by Nicola Griffith
Farrar, Straus and Giroux, 2018
Within the first pages of Nicola Griffith’s seventh novel, So Lucky, it becomes clear that the events therein are anything but lucky. Mara Tagarelli is left by her wife of fourteen years, suffers a serious fall which leads to a diagnosis of multiple sclerosis, and is fired from her job. MS leads not only to the loss of physical integrity – whether in the form of numbness, weakness, pain, loss of balance, or blindness – but also, potentially, the loss of mental integrity. There is no cure, and little treatment. And this is only the beginning of Mara’s troubles.
Of the fall, Griffith writes:
[I] went into the kitchen to make cocoa. I didn’t turn on the lights. The white tile was shadowy under my bare feet, and hard against the calluses formed by kicking boards and punchbags. I opened the fridge, pulled out the milk, and pushed the door closed, remembered I needed the cream too, and pivoted. A movement made a hundred times before, a thousand, ten thousand, except this time, instead of muscle and nerve performing their everyday miracle of coordination, I tilted to my right and started to fall. I tried to compensate, putting out my right leg, only it didn’t move, and I kept going down, and now my temple was grazing the handle of the fridge, and the milk was flying out of my hand, and I was lying in the dark, half on my back, half on my side, naked and wet, and thinking, What? What?
In the wake of catastrophe, Mara is at first supported by her closest and oldest friend, Aiyana. But Aiyana is soon pulled away, committed to two years in New Zealand (the other side of the world) on an academic grant she cannot afford to pass up.
The story Griffith then unfolds is, needless to say, a trial and a half. But don’t go into this wary of “agony porn” or an essayistic, melancholic protracted wail. Mara is spiny – tough, angry, proactive, and, at least at first, her narrative has touches of dark and almost-humorous irony:
The neurologist took me off Rebif and put me on Tecfidera, an oral drug that cost $66,000 a year.” Rebif are Tecfidera are two of a raft of drugs Mara is given, the medicinal effects of which are little known and side effects severe. “Cursory research showed it was a repurposed German psoriasis drug, which itself was a repurpose furniture fumigant.
Mara has a black belt in karate and, as she grows weaker and less balanced, the loss of this, more than a hobby, nearly a life’s passion, is devastating to her. But that kicking, rearing energy is directed into all parts of her life. At times she lashes out at others for their lack of understanding, their cold misappropriation of her frailty for her personhood. She detests the hypocrisy of those whom she has worked with in serving the “victims” (a word she quickly comes to despise) of another potentially debilitating illness, HIV/AIDS. Her former colleagues prove ill-adept at accepting Mara’s new reality:
"Mara, I’m so sorry." And I could hear it in his voice already: I was now on the other side of the divide, no longer one of Us but one of Them.
The facts unfold cleverly: As Mara is willful in ignoring the symptoms of her decline, so our perspective is limited, until a problem becomes too great to brush by, and we are struck, like a boot to the gut, when she can no longer walk save with a cane, then later requires a wheelchair, shuffled along by strangers and attendants who regard her as an empty vessel and burden. All the while, she rages.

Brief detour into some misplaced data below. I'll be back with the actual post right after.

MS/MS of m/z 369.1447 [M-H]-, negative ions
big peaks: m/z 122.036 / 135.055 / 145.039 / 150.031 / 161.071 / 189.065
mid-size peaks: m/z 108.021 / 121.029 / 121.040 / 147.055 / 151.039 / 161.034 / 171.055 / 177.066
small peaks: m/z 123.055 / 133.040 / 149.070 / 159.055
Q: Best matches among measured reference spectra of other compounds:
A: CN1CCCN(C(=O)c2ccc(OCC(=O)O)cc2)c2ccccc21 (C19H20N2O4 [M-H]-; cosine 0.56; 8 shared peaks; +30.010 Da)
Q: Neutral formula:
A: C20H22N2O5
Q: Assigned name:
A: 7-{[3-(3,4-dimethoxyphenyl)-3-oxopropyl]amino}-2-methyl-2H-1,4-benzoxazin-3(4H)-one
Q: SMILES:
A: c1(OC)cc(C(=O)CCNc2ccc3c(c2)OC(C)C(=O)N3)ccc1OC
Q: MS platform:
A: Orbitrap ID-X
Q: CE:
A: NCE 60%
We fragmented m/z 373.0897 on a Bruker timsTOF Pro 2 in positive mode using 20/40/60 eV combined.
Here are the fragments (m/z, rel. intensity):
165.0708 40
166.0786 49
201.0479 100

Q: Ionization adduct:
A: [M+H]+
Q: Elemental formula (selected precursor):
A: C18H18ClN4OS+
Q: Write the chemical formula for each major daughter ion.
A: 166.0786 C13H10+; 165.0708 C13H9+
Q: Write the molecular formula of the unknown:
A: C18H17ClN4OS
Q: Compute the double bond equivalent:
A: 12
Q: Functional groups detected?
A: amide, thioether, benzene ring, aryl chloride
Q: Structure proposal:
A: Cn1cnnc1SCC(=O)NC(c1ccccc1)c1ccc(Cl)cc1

Mara finds distraction (and potential income) founding a nonprofit for people with MS. She adopts a kitten and names her Rip. She tries group support therapies, briefly. There, an old woman, “the oldest person with MS in the world,” so the woman says, warns that she has, “‘never seen anything like your great grinning thing…. You scared? You should be. It’s aiming to kill you, and I doubt you’ll stop it.’” This as Mara begins to succumb to the mental toll of the disease: paranoid that she is being stalked.
Griffith is not a prose stylist, but the writing is always clear and direct. And the narrative proceeds with a quick pace that could make this a one-sitting, page-turner affair for some readers. Veering between psychological thriller, social criticism, and a tale of personal transformation, So Lucky asks the question – how will Mara make it through? But will that be enough for every reader? A bit of dwelling and dilating might have done this story good.
Throughout So Lucky, a persistent but entirely vague and underdeveloped sense of imminent violence recurs. This, vague and underdeveloped as it is, becomes the backbone of the novel, stemming from Mara’s paranoia and eventually un-helped by her spiny qualities, which beneath the thumb of her illness turn into aggression and bitterness. Hearing sinister laughter and checking over her shoulder are as far as this problem extends, much though it comes to dominate Mara’s life. Because this perceived threat remains paper-thin, despite Mara’s loss of wife and job and former life, the stakes never feel especially high until a possible real world, violent threat emerges out of thin air, and Mara’s paranoia comes to a coincidental head. Yet these two events arrive in the last pages and vanish as soon as they appear. Just as the reader might have caught the story in the act of absorbing one’s attention, things, as throughout, refuse to grow to something larger or interesting beyond themselves.
Ultimately, the reader will be left to question how the narrative might have been focused and finessed out, and how these subjects – violence, paranoia, loss, anger, and eventual transformation – thrilling with thematic potential, could have been better served.
Wilson Shugart is currently completing his first novel. He lives near Atlanta.